The Cost of 'Sustainable Fashion' May 27, 2022
One of the most common questions I've heard and been asked at sustainable fashion panels is, 'How can sustainable fashion actually be affordable?'. To that my answer is: It's a matter of a supply and demand, plus a shift in values. Currently, less than 10% of textiles produced are made of natural fibres (linen, cotton, hemp, silk), and less than 5% are made of certified organic natural fibres. There is a small supply of raw materials to make 'sustainable fashion'. A whopping 52% of all textiles produced each year is polyester, which is a plastic fabric made from petroleum. Furthermore, only 14% of this polyester production comes from recycled inputs. Not to be confusing, but we think recycled polyester and nylons are ok for minimal swimwear like swim briefs and bikinis, but because of the health issues surrounding microplastics in our food chains and the fact that we're still absorbing the petroleum based chemicals through our skin when we're wearing petroleum based fibres, we're not really fans of polyester, recycled or not.
Bodies As Clothing firmly believes that textiles made from natural fibres that are not pushed through a chemically intense process from fibre to finish (Bamboo rayon, I'm looking at you!) are key to sustainability. But a key has multiple parts: A handle + shaft, and the actual cut part of the key that stores the code and information to turn and create a shift.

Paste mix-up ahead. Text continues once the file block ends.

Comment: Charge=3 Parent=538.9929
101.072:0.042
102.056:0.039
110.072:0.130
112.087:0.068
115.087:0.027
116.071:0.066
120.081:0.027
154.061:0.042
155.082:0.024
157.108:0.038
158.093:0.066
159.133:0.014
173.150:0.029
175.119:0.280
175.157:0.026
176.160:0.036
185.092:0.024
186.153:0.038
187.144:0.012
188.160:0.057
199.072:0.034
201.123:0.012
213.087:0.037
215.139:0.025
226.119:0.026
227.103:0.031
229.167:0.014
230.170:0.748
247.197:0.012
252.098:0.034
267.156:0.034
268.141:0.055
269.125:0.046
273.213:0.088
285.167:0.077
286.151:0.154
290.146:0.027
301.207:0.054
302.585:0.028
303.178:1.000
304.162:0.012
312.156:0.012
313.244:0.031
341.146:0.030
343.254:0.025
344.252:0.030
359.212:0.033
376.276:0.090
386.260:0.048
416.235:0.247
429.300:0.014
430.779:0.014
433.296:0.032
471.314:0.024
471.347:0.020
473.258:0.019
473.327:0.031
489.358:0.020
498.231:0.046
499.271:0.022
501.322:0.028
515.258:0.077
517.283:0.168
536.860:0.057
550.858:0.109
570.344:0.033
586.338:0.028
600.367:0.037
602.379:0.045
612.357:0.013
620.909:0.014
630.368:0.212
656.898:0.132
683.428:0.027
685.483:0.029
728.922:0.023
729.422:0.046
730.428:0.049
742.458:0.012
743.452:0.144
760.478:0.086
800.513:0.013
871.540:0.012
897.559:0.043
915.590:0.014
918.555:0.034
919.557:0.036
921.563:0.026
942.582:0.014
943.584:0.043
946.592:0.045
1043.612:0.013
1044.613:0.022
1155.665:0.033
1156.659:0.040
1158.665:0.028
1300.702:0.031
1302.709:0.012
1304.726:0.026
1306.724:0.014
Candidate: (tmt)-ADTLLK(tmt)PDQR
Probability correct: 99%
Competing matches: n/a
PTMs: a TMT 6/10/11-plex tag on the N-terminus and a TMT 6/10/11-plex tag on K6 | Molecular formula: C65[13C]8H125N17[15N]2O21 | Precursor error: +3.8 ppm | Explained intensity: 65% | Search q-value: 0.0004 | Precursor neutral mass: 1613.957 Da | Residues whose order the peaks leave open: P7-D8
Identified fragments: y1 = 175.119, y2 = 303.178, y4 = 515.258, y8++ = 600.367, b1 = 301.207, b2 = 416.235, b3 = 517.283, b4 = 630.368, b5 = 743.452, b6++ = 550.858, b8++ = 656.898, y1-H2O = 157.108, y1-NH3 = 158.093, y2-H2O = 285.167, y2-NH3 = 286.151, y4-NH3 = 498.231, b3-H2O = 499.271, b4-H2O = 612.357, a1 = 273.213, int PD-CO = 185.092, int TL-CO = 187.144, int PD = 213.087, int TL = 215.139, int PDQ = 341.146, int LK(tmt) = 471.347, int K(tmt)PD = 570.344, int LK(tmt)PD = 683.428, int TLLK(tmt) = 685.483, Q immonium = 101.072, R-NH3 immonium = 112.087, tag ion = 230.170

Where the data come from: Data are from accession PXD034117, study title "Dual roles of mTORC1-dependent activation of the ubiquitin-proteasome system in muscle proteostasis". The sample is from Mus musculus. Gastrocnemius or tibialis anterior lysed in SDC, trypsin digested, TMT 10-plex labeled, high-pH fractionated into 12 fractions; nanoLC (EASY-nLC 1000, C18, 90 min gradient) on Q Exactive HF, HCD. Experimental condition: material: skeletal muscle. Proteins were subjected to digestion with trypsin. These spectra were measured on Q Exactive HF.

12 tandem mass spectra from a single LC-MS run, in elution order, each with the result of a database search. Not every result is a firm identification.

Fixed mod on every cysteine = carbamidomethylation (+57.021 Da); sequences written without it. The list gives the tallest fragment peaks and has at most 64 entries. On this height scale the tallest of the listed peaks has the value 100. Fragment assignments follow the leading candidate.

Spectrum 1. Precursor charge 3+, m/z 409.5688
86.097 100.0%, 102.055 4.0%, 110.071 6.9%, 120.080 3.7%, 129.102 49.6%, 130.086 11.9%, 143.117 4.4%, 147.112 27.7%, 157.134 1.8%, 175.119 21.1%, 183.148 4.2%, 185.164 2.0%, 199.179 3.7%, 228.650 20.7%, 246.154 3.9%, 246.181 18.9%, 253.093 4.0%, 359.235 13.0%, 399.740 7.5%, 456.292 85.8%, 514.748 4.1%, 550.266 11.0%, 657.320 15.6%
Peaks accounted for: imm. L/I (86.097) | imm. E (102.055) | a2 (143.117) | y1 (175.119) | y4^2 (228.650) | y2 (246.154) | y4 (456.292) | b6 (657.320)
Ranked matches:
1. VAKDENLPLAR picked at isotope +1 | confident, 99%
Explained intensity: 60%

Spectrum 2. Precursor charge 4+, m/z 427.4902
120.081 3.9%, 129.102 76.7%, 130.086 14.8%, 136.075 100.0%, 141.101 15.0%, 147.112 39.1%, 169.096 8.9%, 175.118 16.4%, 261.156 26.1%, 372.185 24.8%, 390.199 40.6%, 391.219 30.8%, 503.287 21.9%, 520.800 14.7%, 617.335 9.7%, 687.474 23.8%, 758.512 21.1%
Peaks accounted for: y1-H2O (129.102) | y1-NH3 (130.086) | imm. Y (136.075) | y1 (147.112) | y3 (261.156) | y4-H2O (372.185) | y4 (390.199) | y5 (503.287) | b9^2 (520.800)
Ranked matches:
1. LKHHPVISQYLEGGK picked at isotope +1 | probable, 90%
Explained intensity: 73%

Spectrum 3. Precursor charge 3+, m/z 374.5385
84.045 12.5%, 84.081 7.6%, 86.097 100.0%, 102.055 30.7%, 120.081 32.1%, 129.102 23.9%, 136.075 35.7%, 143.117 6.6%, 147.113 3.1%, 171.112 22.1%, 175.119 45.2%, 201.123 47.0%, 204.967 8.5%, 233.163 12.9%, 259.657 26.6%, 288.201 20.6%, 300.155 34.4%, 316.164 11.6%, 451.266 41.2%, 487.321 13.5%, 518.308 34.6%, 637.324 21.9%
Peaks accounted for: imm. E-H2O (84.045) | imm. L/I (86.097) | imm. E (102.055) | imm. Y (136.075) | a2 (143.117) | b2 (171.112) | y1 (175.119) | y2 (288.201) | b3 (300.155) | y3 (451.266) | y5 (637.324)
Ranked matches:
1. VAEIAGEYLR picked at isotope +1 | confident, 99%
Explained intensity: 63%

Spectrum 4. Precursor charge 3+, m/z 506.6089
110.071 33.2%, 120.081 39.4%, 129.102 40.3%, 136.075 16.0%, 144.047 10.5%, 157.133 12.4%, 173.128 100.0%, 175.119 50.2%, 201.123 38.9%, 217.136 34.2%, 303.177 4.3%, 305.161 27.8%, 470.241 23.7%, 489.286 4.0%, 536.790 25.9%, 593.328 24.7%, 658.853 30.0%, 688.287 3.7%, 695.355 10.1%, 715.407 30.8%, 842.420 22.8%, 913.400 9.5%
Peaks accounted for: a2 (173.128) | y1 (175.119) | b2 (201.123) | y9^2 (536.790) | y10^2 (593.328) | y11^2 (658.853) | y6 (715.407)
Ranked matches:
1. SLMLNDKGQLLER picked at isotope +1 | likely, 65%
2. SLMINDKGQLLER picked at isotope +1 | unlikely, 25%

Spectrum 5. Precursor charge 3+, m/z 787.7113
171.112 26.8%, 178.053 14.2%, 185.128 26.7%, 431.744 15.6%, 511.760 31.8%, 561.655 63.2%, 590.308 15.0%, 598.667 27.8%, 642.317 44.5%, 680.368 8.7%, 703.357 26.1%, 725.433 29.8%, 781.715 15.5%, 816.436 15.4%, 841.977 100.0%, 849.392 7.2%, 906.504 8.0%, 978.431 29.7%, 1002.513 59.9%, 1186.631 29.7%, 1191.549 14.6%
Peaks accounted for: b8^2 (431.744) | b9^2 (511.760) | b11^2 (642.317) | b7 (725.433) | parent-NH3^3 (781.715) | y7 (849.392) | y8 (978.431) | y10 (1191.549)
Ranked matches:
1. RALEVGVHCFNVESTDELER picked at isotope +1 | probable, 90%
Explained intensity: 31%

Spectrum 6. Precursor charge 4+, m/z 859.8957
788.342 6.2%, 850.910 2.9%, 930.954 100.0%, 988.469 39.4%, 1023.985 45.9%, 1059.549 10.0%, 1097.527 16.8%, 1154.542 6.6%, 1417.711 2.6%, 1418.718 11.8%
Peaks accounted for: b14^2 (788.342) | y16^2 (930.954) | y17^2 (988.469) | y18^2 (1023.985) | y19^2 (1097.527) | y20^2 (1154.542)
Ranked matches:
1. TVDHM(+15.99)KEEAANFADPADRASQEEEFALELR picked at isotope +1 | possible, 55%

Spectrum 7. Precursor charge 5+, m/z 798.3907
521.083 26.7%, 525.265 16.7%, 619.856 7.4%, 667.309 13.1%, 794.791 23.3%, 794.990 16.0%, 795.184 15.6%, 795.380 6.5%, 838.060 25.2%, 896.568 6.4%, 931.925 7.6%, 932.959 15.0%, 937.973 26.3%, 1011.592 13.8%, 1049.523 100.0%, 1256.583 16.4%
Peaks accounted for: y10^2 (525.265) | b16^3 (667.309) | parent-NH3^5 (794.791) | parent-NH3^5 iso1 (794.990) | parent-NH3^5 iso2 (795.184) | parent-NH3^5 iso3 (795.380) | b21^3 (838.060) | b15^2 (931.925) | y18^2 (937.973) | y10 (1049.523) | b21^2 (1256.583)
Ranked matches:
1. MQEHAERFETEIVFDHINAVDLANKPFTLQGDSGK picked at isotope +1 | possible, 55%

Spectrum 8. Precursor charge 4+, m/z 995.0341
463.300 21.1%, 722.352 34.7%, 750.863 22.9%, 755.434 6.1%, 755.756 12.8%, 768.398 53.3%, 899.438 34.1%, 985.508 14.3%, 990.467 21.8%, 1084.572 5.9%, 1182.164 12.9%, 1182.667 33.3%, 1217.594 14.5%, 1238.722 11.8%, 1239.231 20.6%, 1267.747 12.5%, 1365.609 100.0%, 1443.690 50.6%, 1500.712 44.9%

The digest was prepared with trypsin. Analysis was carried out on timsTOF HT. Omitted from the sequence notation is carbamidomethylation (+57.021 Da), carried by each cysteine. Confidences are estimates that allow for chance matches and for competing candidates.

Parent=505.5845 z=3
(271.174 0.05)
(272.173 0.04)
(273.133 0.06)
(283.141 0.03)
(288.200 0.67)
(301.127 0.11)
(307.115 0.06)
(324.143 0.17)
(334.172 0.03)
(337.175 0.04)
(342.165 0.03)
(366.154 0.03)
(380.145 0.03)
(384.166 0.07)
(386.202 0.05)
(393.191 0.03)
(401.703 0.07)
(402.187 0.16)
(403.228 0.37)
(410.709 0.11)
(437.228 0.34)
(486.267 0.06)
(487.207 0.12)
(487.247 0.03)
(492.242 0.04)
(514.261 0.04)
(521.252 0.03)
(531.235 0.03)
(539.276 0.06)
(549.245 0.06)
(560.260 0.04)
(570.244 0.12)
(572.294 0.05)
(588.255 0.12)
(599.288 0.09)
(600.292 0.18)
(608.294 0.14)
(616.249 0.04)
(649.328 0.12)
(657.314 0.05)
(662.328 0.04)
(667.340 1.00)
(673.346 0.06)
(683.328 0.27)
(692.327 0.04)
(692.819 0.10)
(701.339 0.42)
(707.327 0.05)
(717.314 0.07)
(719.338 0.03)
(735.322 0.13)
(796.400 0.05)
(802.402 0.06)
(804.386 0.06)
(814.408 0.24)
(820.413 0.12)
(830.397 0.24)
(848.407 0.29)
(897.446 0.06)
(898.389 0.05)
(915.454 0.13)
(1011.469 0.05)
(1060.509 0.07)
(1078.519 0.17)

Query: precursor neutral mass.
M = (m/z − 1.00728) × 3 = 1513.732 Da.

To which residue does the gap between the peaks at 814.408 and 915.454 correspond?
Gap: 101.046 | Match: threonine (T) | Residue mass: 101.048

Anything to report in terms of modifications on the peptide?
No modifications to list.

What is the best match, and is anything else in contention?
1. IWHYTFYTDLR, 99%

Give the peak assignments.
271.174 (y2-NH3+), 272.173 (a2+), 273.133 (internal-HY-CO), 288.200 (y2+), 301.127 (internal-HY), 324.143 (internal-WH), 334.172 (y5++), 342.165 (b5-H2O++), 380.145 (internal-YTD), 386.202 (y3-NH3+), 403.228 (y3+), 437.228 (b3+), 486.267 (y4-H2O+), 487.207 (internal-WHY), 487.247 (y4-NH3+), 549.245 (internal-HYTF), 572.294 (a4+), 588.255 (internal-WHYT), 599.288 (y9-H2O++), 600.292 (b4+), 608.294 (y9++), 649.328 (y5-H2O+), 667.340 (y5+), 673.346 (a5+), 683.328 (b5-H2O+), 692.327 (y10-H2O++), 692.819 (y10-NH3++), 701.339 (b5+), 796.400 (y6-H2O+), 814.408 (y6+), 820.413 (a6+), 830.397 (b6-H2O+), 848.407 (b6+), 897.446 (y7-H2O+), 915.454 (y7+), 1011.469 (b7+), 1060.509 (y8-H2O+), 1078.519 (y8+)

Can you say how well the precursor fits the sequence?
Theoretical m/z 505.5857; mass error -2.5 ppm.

On the material side (the handle + shaft part of the key), there is clearly a lack of supply of natural fibre based textiles produced yearly in the world to make completely biodegradable, natural clothing. As Adam Smith, the father of economics and his 'invisible hand' have taught us, low supply whilst there is still demand means prices will be expensive.
Now, to get into the actual cut part of the key that stores the code and information to create a shift: This part of the key lies in the more abstract psychological state of consumer behaviour. Since the onset of the industrial era, the average cost of a new set of clothes has gone down drastically, and people want it ready to wear right away. Why so? This is perhaps largely because of the invention of plastic based fibres that are cheap to produce, easy to scale, and quick to make, combined with the lightning speed of electrical communications and transport links. Petroleum based fibres and the large corporations that produce the plastic textiles and the collections of clothing with them are also largely subsidised by governments; which makes them appear even more affordable to their natural fibre, plant dyed, independently owned business counterparts. Because of this economic shift in the production of textiles, and big fast-fashion giants like H&M and Zara, it became normal for people to think that a t-shirt should easily cost less than 15 euros. When we take a step back, shouldn't we be spending more money on our clothes that are meant to protect and keep us company intimately against our bodies for years to come rather than spend a comparable amount on a drunken Friday night meal?
This is where the paradigm shift lies at the tip of the key. A shift in how much we value our clothing needs to change in order for fashion to be truly sustainable. Clothing isn't something disposable or quick to change, clothing is like our second skin, and human beings that respect the gentle balance of life, we must respect our second skin that interacts with the delicate balance of the interconnected systems of life.
Until raw materials for sustainable fashion become more affordable and a paradigm shift occurs in consumer behaviour regarding the value of clothing, sustainable fashion will continue to appear 'expensive' and not affordable.